Iodine: The Universal Nutrient

Iodine: The Universal Nutrient

Iodine: The Universal Nutrient

Guy E. Abraham, M.D.

In textbooks of medicine, endocrinology and thyroidology, the essential element iodine is mentioned only in connection with the most severe forms of deficiency of this nutrient: cretinism, iodine-deficiency induced goiter and hypothyroidism. Due to thyroid fixation, inhibitors of iodine uptake and utilization by target cells are called goitrogens, that is, substances causing thyroid enlargement, implying that iodine inhibitors only influence thyroid function. Perhaps, there is a restraining order preventing iodine inhibitors from interfering with iodine in extrathyroidal target organs. Many physicians would be surprised to learn that more than a hundred years ago, iodine was called “The Universal Medicine”, and was used in several clinical conditions. Nobel Laureate Albert Szent Györgyi,1 the physician who discovered Vitamin C in 1928, commented:

“When I was a medical student, iodine in the form of KI was the universal medicine. Nobody knew what it did, but it did something and did something good. We students used to sum up the situation in this little rhyme:

If ye don’t know where, what, and why
Prescribe ye then K and I.

Our medical predecessors, …were keen observers and the universal application of iodide might have been not without foundation.”

Recent research on the medical applications of this essential nutrient may prove indeed that iodine is a universal medicine, or more appropriately, a universal nutrient.2-13 Only 8 years after the discovery of iodine from seaweed by French chemist Bernard Courtois in 1811, Swiss physician J.F. Coindet who previously used successfully burnt sponge and seaweed for simple goiter, reasoned that iodine could be the active ingredient in seaweed. In 1819, he tested tincture of iodine at 250 mg per day, an excessive amount by today’s standard, in 150 goiter patients with great success. He published his results in 1820.14 Coindet was the first physician to use the newly discovered element iodine in medical practice. Since then, the collective experience of a large number of clinicians from the U.S. over the last century has resulted in the recommended daily amount of 0.1 to 0.3 ml of Lugol, containing from 12.5 to 37.5 mg elemental iodine, for iodine/iodide supplementation.5,15 The Lugol solution was developed by French physician, Jean Lugol in 1829 for treatment of infectious diseases using oral ingestion of his preparation.16 The Lugol solution contains 5 percent iodine and 10 percent potassium iodide in water. Iodine is not very soluble in water, with aqueous saturation at 0.33 gm iodine/L. The addition of potassium iodide to an aqueous solution of iodine stabilizes the iodine by forming a complex triodide I3- and increases the aqueous solubility of iodine in the form of a triodide complex 150 times. The range of daily intake of Lugol solution for iodine supplementation based on clinical observation of the patient’s overall well being turned out to be the exact range of iodine needed for whole body sufficiency, based on an iodine/iodide loading test developed recently.5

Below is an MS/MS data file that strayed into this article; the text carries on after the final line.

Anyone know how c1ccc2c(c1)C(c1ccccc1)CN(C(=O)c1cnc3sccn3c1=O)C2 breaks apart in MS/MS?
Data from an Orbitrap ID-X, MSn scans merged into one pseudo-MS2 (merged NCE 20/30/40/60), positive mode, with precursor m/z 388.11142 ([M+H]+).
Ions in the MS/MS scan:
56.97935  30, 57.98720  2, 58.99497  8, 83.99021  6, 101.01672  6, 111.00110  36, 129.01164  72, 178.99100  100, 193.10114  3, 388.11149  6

British physicians recommended a similar range of daily intake of iodine in the form of hydrogen iodide as the ranges of iodine recommended by U.S. physicians in the form of Lugol solution. The recommended daily intake of hydriodic acid syrup was 2 to 4 ml.17 The syrup is prepared by the British apothecary from an aqueous stock solution containing 10 percent hydrogen iodide (HI), which is diluted 10 fold with syrups of different flavors. When hydrogen iodide is dissolved in water it forms hydriodic acid. The syrup would contain 1 percent hydrogen iodide equivalent. This would compute to 10 mg iodide per ml. So, the recommended daily amount of elemental iodine was from 20 to 40 mg.

The element iodine was used for the treatment of hypo- and hyperthyroidism5 and for many other medical conditions.18 For hyperthyroidism, the daily dose ranged from 6.25 mg to 180 mg elemental iodine in the form of Lugol solution with the most common intake of 90 mg achieving success rate as high as 90 percent.5